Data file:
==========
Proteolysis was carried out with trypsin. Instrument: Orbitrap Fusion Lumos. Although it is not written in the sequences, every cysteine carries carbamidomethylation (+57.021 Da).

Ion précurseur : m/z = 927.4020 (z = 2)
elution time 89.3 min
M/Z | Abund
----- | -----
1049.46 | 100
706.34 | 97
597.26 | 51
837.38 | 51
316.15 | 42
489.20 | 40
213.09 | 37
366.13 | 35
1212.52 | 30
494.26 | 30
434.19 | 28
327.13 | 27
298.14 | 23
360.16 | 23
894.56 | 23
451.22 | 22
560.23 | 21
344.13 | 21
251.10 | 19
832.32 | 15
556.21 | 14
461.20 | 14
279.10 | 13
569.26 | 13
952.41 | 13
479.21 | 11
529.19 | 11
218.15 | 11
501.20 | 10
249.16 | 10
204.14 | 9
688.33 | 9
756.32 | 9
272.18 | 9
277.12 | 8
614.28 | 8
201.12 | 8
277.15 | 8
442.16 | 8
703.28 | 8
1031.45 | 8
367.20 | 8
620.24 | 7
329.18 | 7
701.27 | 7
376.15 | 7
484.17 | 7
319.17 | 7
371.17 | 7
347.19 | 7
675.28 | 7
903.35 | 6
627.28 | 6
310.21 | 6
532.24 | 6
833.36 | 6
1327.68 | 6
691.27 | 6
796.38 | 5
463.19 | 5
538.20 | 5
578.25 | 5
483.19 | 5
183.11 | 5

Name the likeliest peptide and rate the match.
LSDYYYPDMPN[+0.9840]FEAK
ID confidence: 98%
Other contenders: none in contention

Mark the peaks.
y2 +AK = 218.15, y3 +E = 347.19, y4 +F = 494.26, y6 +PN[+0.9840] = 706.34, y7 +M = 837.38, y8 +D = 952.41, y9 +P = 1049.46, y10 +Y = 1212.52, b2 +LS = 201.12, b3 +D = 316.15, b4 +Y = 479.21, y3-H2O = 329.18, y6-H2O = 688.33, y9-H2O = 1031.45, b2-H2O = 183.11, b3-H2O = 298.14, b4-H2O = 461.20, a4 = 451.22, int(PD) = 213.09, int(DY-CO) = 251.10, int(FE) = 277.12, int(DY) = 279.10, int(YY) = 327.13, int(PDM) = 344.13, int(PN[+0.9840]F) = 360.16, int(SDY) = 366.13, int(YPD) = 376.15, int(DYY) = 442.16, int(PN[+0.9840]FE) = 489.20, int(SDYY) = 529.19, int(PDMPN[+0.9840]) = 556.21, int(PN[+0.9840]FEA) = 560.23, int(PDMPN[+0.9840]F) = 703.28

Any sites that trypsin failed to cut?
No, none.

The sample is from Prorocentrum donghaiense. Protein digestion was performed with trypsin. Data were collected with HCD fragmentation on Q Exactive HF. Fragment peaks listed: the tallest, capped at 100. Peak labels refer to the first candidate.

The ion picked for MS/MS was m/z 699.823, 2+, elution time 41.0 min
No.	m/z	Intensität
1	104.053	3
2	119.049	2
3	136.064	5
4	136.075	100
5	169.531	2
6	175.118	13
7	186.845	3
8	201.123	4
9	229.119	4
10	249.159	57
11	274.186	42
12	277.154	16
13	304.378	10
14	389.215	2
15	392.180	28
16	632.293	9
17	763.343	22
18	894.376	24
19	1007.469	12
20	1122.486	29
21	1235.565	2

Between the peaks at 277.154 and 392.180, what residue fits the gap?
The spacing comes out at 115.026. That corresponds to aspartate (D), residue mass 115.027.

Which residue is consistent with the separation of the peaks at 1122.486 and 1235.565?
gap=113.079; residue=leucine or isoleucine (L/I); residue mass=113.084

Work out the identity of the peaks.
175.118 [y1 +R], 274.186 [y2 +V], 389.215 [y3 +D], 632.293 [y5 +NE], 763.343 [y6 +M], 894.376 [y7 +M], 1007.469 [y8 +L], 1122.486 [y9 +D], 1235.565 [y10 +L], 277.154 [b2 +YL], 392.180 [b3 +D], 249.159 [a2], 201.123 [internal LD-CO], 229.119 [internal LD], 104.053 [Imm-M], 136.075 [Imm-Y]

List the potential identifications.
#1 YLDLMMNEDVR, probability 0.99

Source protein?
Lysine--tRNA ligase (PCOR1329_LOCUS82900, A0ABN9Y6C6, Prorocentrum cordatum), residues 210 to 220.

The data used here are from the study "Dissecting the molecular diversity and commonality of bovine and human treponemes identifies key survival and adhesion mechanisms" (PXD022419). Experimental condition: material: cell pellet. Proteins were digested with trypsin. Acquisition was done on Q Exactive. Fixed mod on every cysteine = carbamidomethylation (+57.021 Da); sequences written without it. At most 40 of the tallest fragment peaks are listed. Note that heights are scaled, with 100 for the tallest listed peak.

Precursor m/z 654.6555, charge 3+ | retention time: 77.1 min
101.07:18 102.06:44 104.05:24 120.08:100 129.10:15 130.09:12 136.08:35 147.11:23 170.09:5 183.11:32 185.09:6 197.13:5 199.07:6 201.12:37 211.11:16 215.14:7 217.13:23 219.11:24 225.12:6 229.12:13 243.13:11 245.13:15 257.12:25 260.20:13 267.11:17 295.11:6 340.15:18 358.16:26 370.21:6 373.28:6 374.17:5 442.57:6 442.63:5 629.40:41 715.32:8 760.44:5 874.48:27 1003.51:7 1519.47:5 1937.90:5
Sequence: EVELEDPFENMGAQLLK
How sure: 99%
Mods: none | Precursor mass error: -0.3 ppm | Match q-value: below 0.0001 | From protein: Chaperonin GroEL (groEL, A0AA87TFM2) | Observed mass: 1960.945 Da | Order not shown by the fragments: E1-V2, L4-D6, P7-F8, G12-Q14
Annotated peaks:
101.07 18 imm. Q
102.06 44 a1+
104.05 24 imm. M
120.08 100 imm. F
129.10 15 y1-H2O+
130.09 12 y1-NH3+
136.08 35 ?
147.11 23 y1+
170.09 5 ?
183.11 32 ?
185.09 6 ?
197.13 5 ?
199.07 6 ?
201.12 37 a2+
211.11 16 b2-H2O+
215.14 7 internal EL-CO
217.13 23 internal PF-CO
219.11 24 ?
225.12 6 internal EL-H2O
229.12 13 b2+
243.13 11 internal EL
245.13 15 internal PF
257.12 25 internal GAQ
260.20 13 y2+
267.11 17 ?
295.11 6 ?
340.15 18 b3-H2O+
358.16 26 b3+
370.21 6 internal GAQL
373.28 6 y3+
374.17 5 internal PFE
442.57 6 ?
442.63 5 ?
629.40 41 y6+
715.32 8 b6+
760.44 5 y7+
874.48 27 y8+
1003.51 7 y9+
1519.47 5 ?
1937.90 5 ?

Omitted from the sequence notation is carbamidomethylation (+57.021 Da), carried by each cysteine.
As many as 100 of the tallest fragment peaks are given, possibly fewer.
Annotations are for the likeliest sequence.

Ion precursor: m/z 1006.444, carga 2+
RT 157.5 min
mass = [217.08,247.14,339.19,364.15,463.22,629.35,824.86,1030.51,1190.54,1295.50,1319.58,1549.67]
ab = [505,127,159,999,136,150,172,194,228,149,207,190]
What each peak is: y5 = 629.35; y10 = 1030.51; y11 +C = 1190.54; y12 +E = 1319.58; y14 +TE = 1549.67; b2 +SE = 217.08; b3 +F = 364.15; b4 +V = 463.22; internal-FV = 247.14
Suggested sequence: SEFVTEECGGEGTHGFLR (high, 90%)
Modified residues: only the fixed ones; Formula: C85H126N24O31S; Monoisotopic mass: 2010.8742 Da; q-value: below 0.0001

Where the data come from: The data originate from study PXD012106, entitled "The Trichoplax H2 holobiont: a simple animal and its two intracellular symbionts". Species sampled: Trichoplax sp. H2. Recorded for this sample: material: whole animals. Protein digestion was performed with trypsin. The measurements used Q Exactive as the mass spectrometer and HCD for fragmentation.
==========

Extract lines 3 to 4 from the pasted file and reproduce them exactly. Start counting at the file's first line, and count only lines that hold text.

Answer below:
elution time 89.3 min
M/Z | Abund